“Eh, we’ll be fine.” Bethany lifted her wineglass. “Next Friday in Bethpage. You’re all welcome to come and cheer us on.”

“I’ll be there,” Travis said automatically. If Georgie was going to run five miles and jump over walls in the summer heat, she could get hurt. Or dehydrated. Thinking about it almost turned his appetite. When he glanced up from spooning potatoes onto his plate, he found Stephen and Morty glowering at him. “What? She could twist an ankle or . . .” The room fell silent, knives and forks ceasing their clacking against plates. Jesus. Pull it together, man. He passed the bowl in his hand and dug into the now massive mountain of potatoes that he’d apparently been piling on for a full minute. “You never know what kind of a medical setup they have at these things,” he finished gruffly.

“You’re not doing it,” Stephen grunted at Kristin, before softening his tone. “Please.”

Kristin firmed her chin. “We’ll see.”

“Discord,” Morty droned. “Bethany, your club is creating discord.”

“It’s not just her club,” Georgie said. “We started it together.”

“You’re going to follow what your older siblings do, though. It’s up to them to set a good example for the youngest.”

“She’s twenty-three,” Bethany pointed out. “If this were Victorian England, she would be classified as an old maid.”

Georgie’s laugh lacked its usual sparkle. “You could have left that part out.”

Travis was caught between bites, listening to the conversation unfold around him. It had been years since he’d been in the midst of the Castle banter, but their dismissive attitude toward Georgie was more meaningful to him now that he knew how it affected her. She had changed. Grown up. Why the hell didn’t they notice?

Frowning, Travis stabbed his fork back into his potatoes.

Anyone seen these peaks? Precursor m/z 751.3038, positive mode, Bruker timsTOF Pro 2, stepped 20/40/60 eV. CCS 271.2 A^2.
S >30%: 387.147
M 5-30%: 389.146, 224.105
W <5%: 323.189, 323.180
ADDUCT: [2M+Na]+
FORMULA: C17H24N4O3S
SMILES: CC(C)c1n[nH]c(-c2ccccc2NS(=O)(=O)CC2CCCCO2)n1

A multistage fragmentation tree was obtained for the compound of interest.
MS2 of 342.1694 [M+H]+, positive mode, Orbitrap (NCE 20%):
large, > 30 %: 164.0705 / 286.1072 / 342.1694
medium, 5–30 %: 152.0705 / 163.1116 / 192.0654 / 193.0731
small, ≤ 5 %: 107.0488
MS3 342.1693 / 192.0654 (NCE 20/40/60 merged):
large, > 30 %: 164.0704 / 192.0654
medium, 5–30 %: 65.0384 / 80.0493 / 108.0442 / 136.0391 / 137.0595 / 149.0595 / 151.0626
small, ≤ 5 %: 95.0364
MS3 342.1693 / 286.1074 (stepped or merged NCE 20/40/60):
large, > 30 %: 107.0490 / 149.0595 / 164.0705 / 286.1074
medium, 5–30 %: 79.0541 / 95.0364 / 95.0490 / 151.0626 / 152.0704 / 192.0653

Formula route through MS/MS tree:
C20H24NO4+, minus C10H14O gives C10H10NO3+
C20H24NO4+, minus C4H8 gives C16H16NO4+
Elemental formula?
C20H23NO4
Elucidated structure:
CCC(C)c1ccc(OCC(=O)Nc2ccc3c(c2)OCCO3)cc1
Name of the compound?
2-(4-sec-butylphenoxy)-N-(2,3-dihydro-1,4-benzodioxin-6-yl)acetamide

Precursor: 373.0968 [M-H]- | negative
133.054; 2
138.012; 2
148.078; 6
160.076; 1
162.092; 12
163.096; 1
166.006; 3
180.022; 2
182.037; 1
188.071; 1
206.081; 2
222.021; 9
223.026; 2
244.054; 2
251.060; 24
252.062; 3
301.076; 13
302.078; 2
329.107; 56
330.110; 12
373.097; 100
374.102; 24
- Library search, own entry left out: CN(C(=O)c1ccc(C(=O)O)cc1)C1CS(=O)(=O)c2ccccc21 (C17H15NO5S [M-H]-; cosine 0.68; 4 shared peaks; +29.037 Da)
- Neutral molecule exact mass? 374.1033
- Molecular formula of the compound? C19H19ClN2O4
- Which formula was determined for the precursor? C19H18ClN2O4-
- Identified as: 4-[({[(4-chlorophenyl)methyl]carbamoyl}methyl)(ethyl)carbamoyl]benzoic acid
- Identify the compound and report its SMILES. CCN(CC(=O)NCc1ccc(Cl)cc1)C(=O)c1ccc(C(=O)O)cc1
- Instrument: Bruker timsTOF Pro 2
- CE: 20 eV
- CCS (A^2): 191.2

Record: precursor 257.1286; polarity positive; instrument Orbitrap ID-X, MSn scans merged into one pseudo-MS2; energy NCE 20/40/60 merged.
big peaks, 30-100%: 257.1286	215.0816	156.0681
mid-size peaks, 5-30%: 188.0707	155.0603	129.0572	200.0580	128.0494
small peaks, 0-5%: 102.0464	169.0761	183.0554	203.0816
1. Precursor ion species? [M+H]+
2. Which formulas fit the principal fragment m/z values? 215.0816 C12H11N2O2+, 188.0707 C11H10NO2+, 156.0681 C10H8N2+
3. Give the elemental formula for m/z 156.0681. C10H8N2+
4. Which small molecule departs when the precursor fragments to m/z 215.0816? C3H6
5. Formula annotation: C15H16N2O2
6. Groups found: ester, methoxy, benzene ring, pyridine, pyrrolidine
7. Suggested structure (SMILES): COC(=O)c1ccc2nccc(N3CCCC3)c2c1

“Now that all the delicacies have been passed and plated . . .” Bethany cleared her throat. “Let’s talk about the reason we’re all here. I want to preface this by saying no one is going to like it. Just strap in—we’ll get through it.”

Georgie set down her fork and crossed her legs, drawing Travis’s attention. The yellow hem of her dress crept up, almost to her hip, the muscle of her thigh flexing . . . and his mouth went dry. But her body language said she was preparing for battle on her sister’s behalf and that realization let loose a stream of chemicals into his bloodstream. Georgie getting ready for an argument put him on alert, because they’d become teammates. Hadn’t they?

“Is this about heading up your own flip?” Stephen drawled.


“What?” Morty bowed his head. “God give me strength.”

“I’ve asked Stephen several times for a chance to run my own renovation, start to finish, and he has declined. So I’ve decided to purchase my own property and proceed outside the confines of Brick & Morty.”

The utter betrayal on Morty’s face was hard to witness. He slowly set down his fork and leaned back in his chair, folding his hands on the table.

“You stage, Bethany,” Vivian said softly. “You chose that role yourself.”

“I know I did, but now I want to try more.”

“Maybe it was a mistake, leaving the business to my children,” Morty said. “Is that what you’re saying? I’ve only been retired a handful of years and already you’re dismantling the company.”

“Bethany wants a more active role. That’s the opposite of dismantling, Dad. That’s—”

Morty held up a hand. “Let the adults talk, Georgie.”

Travis’s fist slammed on the table so fast, everyone jumped. He hadn’t planned it. But anger went ripping through him so fast, his hand moved on its own. That single action hadn’t taken the air out of his ire, either. Not even a speck. “I have a lot of respect for you, Mr. Castle. More respect than I have for my own father. But I can’t sit here and listen to you treat Georgie like her voice doesn’t count for something. You’re better than that. And she’s damn sure too important to be cut off or spoken to like a child.”

Everyone had a different reaction to his outburst. Stephen stared at him, surprised and thoughtful. Bethany appeared ready to cheer, Morty properly chastised. But Travis couldn’t get his damn eyes off Georgie long enough to acknowledge much of it. He got even angrier, actually, because this girl who’d forced him to climb out of his hole all those weeks ago looked so grateful when she should have expected someone to come to her defense. She deserved that and more.